However, what the President will do to ensure Pakistan does change its behavior is unclear, said Kugelman. Tactics could include cutting aid and curtailing military assistance to Islamabad, he added.
“A review of whether Pakistan should be considered a state sponsor of terrorism — a draconian measure — should not be ruled out if conditions don’t improve,” Brookings Institute Pakistan analyst Bruce Riedel said in February.
Concerns in Islamabad will be heightened not only by Trump’s criticism of Pakistan, but also his reaching out to India.
In June, Trump called India a “true friend” following a meeting with Prime Minister Narendra Modi and said relations between the two countries have “never been stronger … never been better.”
But Trump seemed to indicate that friendship would not be without conditions Monday. “India makes billions of dollars in trade from the United States, and we want them to help us more with Afghanistan,” he said.
Trump had similar expectations for other powers. “We will ask our NATO allies and global partners to support our new strategy with additional troop and funding increases in line with our own,” he said.
“Since taking office, I have made clear that our allies and partners must contribute much more money to our collective defense, and they have done so.”
In a statement prior to Trump’s speech, US Secretary of State Rex Tillerson said India “will be an important partner in the effort to ensure peace and stability in the region, and we welcome its role in supporting Afghanistan’s political and economic modernization.”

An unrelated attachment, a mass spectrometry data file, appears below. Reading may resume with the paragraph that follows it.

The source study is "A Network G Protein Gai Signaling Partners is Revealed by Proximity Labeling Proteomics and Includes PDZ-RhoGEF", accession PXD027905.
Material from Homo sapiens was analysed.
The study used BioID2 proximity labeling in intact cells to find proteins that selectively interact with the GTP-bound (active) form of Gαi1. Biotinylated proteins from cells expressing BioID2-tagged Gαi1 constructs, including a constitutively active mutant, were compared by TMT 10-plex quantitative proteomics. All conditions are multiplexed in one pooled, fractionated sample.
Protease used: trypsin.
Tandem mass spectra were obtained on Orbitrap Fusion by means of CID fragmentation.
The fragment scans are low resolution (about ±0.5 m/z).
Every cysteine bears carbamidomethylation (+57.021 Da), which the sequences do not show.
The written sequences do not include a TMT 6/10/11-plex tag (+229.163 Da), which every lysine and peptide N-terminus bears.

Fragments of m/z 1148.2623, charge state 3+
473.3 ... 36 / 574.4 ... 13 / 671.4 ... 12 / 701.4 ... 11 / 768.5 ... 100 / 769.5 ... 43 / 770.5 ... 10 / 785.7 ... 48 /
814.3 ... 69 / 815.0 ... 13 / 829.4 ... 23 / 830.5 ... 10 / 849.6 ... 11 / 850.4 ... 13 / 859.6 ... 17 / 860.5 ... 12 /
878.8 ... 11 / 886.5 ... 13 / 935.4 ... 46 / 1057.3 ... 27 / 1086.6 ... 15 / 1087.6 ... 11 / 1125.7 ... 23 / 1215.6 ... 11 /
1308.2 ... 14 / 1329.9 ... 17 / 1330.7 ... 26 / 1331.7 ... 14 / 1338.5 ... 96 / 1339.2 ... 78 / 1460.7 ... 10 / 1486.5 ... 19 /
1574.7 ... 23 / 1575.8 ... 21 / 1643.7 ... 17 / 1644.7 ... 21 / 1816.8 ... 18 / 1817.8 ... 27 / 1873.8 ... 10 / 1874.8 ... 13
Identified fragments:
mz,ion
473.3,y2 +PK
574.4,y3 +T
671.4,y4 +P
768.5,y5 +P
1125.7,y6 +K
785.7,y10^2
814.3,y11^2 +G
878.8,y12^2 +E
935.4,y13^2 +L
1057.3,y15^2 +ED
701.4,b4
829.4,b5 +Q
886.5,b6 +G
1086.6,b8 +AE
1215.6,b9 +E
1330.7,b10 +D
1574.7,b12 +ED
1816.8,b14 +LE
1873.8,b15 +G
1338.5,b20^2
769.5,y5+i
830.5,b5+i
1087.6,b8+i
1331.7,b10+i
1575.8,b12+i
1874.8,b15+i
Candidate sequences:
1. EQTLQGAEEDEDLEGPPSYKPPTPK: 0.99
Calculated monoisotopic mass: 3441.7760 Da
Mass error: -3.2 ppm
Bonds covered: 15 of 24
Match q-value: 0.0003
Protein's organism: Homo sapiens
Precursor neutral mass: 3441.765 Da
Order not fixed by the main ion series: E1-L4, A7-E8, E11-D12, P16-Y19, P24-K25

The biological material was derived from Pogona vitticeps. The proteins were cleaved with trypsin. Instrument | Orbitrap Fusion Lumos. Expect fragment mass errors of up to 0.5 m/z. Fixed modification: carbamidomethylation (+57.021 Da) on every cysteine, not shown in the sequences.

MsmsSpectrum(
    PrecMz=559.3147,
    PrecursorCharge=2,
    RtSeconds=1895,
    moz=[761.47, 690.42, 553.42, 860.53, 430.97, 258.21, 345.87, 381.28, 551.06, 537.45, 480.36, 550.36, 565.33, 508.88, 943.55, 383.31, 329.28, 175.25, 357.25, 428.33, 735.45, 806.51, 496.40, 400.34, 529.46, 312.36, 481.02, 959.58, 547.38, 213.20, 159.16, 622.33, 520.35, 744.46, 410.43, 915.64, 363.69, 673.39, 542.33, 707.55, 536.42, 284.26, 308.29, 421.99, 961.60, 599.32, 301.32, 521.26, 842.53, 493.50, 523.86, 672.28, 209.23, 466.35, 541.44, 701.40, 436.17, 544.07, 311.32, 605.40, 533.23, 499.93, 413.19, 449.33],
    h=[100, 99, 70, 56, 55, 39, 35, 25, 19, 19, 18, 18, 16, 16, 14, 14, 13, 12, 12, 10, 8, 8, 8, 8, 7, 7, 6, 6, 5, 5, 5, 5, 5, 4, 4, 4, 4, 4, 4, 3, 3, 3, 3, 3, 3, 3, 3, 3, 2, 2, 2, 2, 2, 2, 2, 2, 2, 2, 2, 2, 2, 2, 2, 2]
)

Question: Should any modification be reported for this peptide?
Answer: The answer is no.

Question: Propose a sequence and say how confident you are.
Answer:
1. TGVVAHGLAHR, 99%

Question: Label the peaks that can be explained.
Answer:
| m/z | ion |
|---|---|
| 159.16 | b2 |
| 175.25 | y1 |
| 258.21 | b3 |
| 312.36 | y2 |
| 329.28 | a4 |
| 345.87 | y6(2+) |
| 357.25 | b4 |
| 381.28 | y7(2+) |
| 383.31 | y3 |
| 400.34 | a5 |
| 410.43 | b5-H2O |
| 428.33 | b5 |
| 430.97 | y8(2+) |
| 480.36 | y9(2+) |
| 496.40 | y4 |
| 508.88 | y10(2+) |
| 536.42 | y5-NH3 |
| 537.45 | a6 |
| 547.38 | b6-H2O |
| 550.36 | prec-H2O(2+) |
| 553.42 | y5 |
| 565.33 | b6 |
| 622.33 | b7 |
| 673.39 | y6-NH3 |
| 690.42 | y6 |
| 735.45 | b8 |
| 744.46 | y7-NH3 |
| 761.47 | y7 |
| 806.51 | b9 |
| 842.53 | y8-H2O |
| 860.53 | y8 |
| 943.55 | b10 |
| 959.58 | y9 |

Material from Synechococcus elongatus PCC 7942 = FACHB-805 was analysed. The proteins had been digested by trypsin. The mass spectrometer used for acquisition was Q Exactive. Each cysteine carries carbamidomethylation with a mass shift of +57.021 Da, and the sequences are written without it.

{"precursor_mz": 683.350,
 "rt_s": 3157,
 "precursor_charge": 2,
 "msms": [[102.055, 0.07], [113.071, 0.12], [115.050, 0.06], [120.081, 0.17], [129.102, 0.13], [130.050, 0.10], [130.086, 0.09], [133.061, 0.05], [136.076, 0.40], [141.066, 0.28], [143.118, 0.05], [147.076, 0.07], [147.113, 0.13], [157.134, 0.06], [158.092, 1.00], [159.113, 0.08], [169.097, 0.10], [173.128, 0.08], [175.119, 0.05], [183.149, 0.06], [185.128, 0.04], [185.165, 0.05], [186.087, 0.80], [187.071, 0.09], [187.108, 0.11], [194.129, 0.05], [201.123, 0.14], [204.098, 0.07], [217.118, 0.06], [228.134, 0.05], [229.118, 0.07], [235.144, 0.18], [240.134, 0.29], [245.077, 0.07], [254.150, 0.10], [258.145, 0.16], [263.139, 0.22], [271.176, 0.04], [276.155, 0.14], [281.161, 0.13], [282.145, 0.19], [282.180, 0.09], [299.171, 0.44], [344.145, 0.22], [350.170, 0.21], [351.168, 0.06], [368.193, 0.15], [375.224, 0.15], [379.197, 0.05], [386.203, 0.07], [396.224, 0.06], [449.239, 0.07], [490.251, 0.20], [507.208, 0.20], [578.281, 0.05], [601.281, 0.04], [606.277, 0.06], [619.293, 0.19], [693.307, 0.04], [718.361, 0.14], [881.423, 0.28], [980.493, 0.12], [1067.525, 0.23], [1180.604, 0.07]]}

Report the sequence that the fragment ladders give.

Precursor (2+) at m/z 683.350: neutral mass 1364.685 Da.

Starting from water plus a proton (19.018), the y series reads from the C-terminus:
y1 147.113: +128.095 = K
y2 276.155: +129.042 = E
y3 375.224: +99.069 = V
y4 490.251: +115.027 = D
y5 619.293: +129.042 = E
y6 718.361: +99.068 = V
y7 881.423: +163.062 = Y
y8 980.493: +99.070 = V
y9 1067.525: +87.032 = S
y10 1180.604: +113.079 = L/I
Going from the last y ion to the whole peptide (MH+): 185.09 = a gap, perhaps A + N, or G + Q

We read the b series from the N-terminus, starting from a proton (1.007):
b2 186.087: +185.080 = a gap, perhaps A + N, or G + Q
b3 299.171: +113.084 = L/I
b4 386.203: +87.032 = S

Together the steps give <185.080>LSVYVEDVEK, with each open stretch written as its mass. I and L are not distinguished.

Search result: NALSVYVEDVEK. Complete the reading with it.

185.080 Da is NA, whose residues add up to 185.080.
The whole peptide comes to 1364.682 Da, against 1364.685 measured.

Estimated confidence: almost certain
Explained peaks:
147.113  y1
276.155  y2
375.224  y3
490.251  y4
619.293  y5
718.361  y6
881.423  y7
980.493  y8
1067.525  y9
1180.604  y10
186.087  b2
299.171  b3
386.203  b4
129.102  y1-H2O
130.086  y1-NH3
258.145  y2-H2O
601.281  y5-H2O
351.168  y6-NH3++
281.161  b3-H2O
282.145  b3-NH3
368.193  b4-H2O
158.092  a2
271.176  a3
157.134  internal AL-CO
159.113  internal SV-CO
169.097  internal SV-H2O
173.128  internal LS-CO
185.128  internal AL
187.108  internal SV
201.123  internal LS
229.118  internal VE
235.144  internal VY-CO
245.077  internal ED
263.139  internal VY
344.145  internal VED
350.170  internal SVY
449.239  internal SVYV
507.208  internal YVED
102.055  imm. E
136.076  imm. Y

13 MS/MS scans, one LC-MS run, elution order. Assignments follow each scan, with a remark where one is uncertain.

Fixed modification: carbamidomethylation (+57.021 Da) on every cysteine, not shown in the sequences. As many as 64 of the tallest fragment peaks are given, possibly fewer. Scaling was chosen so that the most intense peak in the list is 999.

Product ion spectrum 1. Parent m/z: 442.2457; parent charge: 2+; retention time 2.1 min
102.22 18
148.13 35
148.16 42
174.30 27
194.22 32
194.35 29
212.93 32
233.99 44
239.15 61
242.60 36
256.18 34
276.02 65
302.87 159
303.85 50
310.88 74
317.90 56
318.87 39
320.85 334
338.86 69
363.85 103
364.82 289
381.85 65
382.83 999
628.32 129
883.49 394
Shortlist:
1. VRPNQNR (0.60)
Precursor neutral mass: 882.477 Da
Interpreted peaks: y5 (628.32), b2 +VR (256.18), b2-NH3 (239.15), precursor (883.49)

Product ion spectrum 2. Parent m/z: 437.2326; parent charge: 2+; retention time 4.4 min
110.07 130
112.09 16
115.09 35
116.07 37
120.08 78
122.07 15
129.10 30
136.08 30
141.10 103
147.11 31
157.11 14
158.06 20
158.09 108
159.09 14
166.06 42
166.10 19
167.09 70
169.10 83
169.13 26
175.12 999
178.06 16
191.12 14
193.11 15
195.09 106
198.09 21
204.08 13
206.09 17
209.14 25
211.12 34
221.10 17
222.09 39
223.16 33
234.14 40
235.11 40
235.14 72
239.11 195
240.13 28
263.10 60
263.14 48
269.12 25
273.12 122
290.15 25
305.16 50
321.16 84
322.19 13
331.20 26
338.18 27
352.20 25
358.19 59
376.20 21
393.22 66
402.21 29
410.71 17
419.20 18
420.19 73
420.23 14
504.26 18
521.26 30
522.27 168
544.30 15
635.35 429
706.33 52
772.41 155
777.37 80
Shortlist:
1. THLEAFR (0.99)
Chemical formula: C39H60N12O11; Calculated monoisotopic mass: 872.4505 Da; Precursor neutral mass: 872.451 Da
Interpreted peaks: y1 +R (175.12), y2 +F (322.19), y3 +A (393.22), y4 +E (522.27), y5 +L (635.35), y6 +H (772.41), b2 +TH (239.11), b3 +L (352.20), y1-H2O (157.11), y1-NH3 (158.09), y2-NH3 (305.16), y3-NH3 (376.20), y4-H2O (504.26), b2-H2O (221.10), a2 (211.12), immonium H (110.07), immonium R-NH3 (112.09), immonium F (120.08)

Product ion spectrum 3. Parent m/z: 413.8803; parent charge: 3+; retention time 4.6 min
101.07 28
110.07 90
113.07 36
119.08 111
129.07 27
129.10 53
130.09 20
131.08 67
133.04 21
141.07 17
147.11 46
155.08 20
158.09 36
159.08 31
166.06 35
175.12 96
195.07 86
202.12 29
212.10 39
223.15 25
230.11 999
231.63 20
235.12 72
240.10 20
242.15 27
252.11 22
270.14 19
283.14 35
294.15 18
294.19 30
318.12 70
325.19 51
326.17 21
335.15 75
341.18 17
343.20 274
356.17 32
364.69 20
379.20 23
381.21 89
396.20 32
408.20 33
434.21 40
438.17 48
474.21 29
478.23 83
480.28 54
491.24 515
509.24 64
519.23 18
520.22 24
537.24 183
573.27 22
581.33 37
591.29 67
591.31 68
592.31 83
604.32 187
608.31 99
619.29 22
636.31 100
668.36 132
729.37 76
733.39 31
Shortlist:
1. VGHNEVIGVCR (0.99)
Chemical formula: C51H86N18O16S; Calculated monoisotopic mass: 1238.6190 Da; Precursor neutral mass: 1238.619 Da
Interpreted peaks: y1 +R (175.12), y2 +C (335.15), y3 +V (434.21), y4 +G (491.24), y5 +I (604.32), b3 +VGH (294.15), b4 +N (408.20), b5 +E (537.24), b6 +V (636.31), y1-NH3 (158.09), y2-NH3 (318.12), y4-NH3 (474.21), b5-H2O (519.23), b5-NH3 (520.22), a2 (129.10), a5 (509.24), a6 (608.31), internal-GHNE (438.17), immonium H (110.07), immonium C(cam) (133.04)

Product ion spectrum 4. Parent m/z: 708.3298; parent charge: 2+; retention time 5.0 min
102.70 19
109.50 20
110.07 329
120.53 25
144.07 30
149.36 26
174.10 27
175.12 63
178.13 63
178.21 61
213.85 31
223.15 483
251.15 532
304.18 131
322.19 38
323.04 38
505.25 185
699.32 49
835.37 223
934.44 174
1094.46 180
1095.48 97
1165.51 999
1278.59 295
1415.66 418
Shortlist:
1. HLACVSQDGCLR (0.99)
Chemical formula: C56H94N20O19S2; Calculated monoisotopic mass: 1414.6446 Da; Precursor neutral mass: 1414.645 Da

Greater Indian involvement in Afghanistan doesn’t only put it in competition with Pakistan, but also China, which has been investing heavily in both countries as part of its “One Belt, One Road” economic program.
China is Afghanistan’s third largest trading partner, with bilateral trade reaching over $1 billion by 2015, according to the Central Statistics Office of Afghanistan. Beijing is also investing upwards of $46 billion in the China-Pakistan Economic Corridor (CPEC).
Relations between India and China have become strained in recent months amid an ongoing territorial dispute in the Himalayas.
Trump did not mention China once during his speech Monday.
New US strategy took time
Trump has previously expressed reservations about the seemingly endless US military commitment in Afghanistan and questioned the objectives of staying there.
The President reached a decision on the future of the US strategy in Afghanistan on Friday after months of deliberation.
Trump’s decision comes as Taliban militants have been resurgent in recent months, posting a series of recent gains against Afghan government forces, which are backed by a US-led coalition of NATO allies.
The United States first invaded Afghanistan on October 7, 2001, as part of Operation Enduring Freedom.
The Bush administration accused the country’s then Taliban government of sheltering al Qaeda leader Osama Bin Laden, who had masterminded the previous month’s September 11 terrorist attacks.
The Taliban offered to hand over Bin Laden for trial, but only to a third country, rather than directly to the United States. Washington refused the offer and launched air and ground attacks, joined shortly thereafter by US allies.